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Press release via RAC-Foundation

October 7 2004

Collisions Cost Deer

Collisions or near misses of vehicles with deer led to the deaths of at least ten motorists and passengers and more than 250 injuries* in the UK last year.

The death and injury toll among the animals was much higher with an estimated 30,000 – 50,000 deer killed or wounded and at least £11 million worth of damage caused to vehicles.

But even this could be the tip of the iceberg as the true scale and spread of the problem is still largely unknown.
Now, the RAC Foundation is supporting a national project which aims to cut human and animal casualties and is appealing to motorists to report any deer collision they witness or are involved in - and to be aware of potential dangers.

The National Deer Collisions Project** was launched last year to assess the real picture. It aims to investigate the key factors that affect deer accident risks, undertake research into the effectiveness of various roadside defensive measures used to reduce animal road kill and identify black spots where future preventative efforts should be targeted - as well as increasing public awareness.

For the past year it has collated, via its web site, information from all over the country on collisions involving deer, gradually building a database of where and when these accidents are happening.
During the first twelve months, details of 12,000 different incidents were submitted (of which over 5000 occurred in 2003) and already this year 3000 collisions have been reported.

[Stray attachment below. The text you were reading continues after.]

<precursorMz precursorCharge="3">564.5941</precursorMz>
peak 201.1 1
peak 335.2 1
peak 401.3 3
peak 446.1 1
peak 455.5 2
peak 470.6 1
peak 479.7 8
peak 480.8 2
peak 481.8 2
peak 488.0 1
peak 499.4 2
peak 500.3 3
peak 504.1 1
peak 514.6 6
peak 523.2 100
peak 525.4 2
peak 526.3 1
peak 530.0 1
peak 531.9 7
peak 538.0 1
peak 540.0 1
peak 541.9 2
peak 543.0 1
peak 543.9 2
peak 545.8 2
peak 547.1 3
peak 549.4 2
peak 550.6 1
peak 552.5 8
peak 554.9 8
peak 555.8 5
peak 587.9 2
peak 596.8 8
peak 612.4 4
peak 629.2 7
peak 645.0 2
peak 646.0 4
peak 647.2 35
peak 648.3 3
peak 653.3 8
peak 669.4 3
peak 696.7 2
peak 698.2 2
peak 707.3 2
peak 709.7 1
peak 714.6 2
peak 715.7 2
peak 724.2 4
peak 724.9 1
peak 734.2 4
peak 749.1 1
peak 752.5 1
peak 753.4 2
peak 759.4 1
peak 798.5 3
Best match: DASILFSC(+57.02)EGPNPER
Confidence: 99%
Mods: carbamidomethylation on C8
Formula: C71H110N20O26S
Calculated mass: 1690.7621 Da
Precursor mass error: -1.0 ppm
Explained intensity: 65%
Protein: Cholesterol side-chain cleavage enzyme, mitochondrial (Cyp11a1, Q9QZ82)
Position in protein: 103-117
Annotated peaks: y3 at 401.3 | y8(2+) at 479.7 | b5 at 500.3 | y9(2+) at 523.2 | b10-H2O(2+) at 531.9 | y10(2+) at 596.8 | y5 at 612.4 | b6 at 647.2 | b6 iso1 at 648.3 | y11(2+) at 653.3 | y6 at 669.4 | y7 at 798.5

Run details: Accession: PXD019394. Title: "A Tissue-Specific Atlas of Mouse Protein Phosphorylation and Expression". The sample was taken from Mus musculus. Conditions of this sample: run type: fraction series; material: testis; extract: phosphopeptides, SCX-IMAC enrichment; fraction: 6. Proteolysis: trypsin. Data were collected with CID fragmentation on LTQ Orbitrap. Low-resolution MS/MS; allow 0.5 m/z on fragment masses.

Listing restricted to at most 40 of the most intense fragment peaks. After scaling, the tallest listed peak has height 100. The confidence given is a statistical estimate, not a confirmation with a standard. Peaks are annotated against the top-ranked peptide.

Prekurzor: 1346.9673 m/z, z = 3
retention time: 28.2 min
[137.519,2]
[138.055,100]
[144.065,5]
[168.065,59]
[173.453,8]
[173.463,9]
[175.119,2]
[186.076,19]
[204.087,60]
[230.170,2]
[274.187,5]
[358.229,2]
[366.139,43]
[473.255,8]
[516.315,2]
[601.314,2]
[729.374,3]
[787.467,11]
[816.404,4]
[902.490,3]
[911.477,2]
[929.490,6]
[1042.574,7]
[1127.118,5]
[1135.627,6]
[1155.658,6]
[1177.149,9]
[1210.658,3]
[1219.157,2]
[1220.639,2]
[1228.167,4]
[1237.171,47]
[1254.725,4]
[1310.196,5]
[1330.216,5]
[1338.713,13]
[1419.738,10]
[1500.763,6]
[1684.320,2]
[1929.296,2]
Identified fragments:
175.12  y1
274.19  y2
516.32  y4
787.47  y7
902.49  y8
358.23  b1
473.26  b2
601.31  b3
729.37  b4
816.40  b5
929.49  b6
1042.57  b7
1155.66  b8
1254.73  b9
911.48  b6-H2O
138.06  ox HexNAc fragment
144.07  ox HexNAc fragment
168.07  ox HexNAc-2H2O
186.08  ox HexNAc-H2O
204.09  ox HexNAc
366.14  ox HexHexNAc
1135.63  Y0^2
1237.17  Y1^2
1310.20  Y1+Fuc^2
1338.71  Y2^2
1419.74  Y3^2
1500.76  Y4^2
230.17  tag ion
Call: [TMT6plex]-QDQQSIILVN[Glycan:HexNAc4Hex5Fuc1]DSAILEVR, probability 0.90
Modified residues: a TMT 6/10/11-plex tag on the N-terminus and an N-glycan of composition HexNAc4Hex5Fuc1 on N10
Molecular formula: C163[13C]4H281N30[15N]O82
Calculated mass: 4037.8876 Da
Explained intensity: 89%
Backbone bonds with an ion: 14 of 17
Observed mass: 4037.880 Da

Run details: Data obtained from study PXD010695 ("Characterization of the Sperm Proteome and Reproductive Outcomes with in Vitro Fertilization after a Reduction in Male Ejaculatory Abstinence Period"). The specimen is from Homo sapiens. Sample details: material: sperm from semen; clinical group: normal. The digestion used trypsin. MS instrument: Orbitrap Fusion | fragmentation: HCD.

Accidents peak, however, between October and December so it is even more important that people report their experiences in this period. As it gets darker, rush-hour traffic increasingly overlaps with the busiest times of deer activity - around dawn and dusk - and contributes to the rise in accidents. For the large species like red and fallow deer, October is also the peek of mating season when bucks and stags tend to run blindly across the road with other things on their mind.

The greatest concentration of collisions reported so far comes from around Greater London and the Home Counties in England – where heavy traffic flows co-incide with large numbers of deer and a high percentage of woodland cover, followed by areas of the South, East Anglia and Cumbria. In Scotland, numbers peak in the Highlands and Northeast.

Edmund King, executive director of the RAC Foundation said:

"These are worrying figures - concerning both in terms of road safety and animal welfare. Hitting a deer presents a greater risk to motorists in comparison to other road kill incidents because of the large size of the animal.
Many additional accidents are caused by the tendency of drivers to over-react and swerve excessively rather than hit the deer."

The Foundation is urging drivers involved in, or witnessing, collisions with deer or those who just spot deer carcasses at the roadside to report them on the project’s website Records do not have to be perfect in every detail, as long as the details of date, road number and approximate location can be given.

David Hooton, Eastern Region Deer Liaison Officer for The Deer Initiative said:

"Although deer-related incidents are recorded by a variety of organisations, this information remains extremely patchy and inconsistent at present. We are calling on the general public, as well as insurance companies and motoring organisations, to help us."

The project is overseen for The Deer Initiative by Dr Jochen Langbein and (in Scotland) Professor Rory Putman, both deer researchers with a long-standing interest in this problem.

Dr Langbein said: